Continuing the Treason theme pursued by the archives for the past year, Tracy Borman tonight gave a presentation about how the life of Good Queen Bess was shaped by the ever-present threat of insurrection against the crown.
The Tudors are among England’s (and perhaps the world’s) most celebrated dynasties, often associated with ideas of absolutism and supreme power, but in reality they were always fundamentally insecure on the throne. Henry VII’s descent from John of Gaunt and his mistress made a weak claim to the throne, and anyone outright seizing it by force would forever suffer the taint of usurpation. Henry played on the idea of treason right from the start – legally backdating his reign to the day before Bosworth so that Richard III’s supporters would be the traitors.
Henry VIII would take the concept further, regularly hurling treason charges at his ministers, blood relatives and even wives once they had fallen out of his favour. An example highlighted was the treatment of Anne Boleyn and Henry Norris – accusing them of adultery was not enough, it was also alleged based on an offhand joke that he was plotting to assassinate the king. The real motivation, of course, was that Anne had failed to birth a living son and thus Henry needed rid of her. That she would be beheaded was a foregone conclusion before the start of the trial. This is posited as one reason her daughter Elizabeth avoided conjugal attachments.
Another came after Henry’s death when her stepmother Katharine Parr swiftly remarried to Thomas, Lord Seymour of Sudeley. He is rumoured to have behaved inappropriately toward Elizabeth, even plotting to marry her (without Edward VI’s permission) after Katharine’s death. He too was executed as a traitor following an incident where he shot one of the king’s dogs and broke into the royal bedchamber.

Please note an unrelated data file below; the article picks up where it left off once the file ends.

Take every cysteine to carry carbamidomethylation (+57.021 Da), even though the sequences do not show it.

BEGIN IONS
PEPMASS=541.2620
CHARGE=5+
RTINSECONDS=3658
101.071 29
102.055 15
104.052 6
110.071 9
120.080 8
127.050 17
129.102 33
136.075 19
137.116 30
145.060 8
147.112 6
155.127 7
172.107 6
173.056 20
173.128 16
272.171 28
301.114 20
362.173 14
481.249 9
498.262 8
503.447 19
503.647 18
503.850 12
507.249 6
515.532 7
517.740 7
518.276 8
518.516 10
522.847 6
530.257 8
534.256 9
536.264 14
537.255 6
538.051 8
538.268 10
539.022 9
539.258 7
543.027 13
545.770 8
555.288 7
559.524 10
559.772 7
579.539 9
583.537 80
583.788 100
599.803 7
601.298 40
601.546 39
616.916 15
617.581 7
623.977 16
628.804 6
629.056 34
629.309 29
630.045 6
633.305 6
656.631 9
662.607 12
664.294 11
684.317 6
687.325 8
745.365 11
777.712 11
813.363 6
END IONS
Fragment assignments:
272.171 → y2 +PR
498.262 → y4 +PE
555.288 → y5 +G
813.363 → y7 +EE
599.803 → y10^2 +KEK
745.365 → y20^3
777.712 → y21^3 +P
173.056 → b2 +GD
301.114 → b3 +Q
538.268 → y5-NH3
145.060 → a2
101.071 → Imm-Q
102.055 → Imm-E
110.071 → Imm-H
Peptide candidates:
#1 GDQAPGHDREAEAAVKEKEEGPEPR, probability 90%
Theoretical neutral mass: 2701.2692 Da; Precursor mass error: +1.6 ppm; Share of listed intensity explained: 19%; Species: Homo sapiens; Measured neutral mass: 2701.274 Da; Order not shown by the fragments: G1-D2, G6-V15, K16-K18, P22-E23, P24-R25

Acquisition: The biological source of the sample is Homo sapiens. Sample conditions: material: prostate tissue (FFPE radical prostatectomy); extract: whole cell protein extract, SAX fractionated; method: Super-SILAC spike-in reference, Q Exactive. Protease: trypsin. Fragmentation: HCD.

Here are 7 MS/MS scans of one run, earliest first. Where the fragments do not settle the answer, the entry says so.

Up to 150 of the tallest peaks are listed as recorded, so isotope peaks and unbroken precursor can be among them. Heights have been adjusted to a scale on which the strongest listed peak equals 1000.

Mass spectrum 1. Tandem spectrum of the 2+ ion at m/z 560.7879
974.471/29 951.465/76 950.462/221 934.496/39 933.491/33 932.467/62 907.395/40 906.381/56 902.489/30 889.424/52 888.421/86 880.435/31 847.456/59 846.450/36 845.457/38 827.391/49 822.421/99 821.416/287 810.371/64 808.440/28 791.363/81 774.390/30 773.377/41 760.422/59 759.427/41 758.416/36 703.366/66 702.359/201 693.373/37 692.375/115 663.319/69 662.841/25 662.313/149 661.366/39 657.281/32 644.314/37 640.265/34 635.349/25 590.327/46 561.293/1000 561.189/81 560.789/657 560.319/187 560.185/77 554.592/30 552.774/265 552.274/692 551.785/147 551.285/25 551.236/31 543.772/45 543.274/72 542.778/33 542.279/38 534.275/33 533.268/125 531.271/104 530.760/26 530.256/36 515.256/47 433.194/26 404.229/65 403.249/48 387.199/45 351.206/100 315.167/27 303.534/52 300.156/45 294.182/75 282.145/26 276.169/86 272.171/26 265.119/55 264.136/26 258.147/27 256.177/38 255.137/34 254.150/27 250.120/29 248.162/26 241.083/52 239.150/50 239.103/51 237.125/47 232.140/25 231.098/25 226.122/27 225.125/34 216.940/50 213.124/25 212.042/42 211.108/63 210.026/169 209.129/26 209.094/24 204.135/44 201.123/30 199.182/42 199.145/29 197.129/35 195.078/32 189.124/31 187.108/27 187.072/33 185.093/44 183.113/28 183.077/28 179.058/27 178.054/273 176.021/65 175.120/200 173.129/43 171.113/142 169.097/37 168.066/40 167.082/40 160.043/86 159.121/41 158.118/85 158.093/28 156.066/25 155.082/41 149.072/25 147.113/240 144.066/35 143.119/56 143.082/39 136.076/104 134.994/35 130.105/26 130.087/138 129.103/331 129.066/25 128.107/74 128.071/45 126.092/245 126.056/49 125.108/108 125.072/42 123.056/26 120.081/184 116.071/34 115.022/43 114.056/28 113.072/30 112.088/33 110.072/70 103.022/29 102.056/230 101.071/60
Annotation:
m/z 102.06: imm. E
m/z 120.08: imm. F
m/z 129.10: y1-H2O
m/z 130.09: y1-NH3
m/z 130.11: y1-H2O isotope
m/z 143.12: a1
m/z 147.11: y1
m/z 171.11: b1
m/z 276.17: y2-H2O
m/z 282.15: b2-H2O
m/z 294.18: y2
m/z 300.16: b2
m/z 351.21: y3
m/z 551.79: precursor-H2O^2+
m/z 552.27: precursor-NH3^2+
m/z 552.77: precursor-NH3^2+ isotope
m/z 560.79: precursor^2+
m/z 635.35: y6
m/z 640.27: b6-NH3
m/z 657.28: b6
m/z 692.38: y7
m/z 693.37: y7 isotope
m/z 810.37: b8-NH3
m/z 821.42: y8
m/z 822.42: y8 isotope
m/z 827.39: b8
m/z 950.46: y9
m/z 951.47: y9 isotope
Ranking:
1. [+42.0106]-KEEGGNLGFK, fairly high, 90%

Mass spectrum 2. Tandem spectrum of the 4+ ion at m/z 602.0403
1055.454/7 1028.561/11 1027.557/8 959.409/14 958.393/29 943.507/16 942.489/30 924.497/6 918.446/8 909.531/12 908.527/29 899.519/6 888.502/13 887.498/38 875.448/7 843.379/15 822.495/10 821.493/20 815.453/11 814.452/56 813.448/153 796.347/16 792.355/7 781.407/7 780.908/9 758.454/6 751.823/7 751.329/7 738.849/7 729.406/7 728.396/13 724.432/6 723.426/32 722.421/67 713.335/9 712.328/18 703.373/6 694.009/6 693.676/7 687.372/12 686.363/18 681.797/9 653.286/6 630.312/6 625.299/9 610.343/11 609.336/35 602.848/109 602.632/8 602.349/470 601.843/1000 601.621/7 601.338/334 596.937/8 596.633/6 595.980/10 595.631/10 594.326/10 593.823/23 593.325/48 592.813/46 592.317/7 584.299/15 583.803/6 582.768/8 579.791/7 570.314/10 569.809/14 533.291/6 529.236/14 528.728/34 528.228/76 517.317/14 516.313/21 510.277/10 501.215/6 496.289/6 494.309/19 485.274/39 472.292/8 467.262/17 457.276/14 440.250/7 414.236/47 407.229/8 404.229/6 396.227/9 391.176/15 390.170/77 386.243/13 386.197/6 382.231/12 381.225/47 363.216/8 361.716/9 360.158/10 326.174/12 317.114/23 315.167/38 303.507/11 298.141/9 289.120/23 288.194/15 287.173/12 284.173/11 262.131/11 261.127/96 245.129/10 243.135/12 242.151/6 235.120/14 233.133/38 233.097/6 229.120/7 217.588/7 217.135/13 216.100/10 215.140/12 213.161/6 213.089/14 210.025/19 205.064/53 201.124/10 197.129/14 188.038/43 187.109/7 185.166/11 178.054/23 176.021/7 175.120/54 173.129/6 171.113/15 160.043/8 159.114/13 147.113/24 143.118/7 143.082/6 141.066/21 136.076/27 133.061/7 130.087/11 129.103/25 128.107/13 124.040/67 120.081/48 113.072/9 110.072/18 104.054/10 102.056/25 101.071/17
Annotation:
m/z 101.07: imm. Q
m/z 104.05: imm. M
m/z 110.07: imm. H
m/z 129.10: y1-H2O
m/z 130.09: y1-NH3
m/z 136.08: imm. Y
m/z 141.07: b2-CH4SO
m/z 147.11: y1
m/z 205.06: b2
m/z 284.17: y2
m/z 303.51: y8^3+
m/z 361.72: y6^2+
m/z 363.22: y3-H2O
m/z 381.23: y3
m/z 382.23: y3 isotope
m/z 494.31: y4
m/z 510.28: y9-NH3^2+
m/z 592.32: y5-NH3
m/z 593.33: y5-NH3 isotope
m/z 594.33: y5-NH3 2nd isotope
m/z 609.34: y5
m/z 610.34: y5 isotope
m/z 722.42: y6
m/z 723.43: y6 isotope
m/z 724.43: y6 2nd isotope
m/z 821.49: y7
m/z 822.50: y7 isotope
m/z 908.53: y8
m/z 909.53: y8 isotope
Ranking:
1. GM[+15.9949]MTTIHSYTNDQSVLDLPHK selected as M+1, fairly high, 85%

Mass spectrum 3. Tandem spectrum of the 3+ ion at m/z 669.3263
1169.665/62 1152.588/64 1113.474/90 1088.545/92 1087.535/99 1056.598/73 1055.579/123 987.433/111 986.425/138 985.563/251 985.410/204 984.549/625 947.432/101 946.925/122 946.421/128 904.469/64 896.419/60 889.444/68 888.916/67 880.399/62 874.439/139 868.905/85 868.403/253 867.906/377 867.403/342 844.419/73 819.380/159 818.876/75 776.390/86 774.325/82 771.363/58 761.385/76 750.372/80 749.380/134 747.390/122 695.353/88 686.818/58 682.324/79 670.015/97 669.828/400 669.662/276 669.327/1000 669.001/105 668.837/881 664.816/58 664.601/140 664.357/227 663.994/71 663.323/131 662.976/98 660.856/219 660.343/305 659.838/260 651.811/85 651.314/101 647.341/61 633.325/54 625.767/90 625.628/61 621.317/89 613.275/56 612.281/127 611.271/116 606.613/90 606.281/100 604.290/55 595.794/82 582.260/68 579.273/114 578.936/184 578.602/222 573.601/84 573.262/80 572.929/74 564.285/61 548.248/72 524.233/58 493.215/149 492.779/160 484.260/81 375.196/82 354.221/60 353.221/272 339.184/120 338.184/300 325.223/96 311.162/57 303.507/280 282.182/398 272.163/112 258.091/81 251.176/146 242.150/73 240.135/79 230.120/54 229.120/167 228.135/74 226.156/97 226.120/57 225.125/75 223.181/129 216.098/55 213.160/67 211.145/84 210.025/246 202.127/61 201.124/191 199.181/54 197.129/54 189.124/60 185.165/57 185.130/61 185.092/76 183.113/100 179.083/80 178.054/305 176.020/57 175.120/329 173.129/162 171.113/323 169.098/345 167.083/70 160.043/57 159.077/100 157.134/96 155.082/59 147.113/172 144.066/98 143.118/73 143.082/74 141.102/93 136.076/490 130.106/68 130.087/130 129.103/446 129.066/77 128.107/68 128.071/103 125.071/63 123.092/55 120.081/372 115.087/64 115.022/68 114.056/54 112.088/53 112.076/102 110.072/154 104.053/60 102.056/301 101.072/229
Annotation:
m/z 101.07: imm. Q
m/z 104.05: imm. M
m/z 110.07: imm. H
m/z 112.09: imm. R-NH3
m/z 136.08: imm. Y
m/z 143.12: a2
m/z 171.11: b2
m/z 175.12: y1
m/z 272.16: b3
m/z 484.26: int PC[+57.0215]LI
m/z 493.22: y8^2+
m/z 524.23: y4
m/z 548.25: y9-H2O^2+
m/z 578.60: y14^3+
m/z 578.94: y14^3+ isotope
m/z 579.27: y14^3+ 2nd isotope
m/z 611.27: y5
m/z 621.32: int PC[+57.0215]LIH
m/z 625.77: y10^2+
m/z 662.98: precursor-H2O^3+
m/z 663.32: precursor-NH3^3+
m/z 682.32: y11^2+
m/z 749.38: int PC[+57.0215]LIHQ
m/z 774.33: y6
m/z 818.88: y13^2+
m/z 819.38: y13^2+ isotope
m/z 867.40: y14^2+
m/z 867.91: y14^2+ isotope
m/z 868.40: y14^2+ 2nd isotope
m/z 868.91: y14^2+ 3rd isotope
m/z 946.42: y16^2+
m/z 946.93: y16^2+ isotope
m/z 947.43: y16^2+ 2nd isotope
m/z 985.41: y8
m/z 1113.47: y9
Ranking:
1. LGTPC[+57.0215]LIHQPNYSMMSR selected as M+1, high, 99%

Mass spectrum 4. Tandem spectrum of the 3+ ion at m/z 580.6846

During the unpopular reign of Mary I & Philip of Spain, Elizabeth was used involuntarily as the figure head for Sir Thomas Wyatt’s rebel movement. Mary imprisoned her sister for a time and only narrowly avoided killing her. Lady Jane Grey was not so lucky.
Once Elizabeth had actually ascended the throne, another Queen Mary proved similarly dangerous. Deposed in Scotland, Mary Stuart still possessed the strongest claim to the English throne. She sought Elizabeth’s mercy but instead became her prisoner. Her very presence made her a focal point for revolutionary intentions by English Catholics, made worse when Pious V actually issued a Papal Bull encouraging them to rise up. This led to the Treason Act 1571, which expanded the offence to include intent of harm against the monarch. Elizabeth ultimately executed Mary, but had to put on a show of reluctance about it, scapegoating her ministers to distance herself from regicide.
In the question period that followed, Borman rejected the theory that Henry VIII had been nice until his 1536 jousting accident. She said that he had always been paranoid and vicious. She also said that Cromwell and Wolsey were the only deaths for which Henry demonstrated any remorse.
Asked about Elizabeth, she said there were hints by a midwife about a lovechild with Seymour, but no evidence of substance. The Queen had to be subtle in her attempts to rehabilitate her mother’s legacy, for Anne was still hated by most of the English populace. Borman cited Miranda Richardson in Blackadder II as her favourite onscreen portrayal.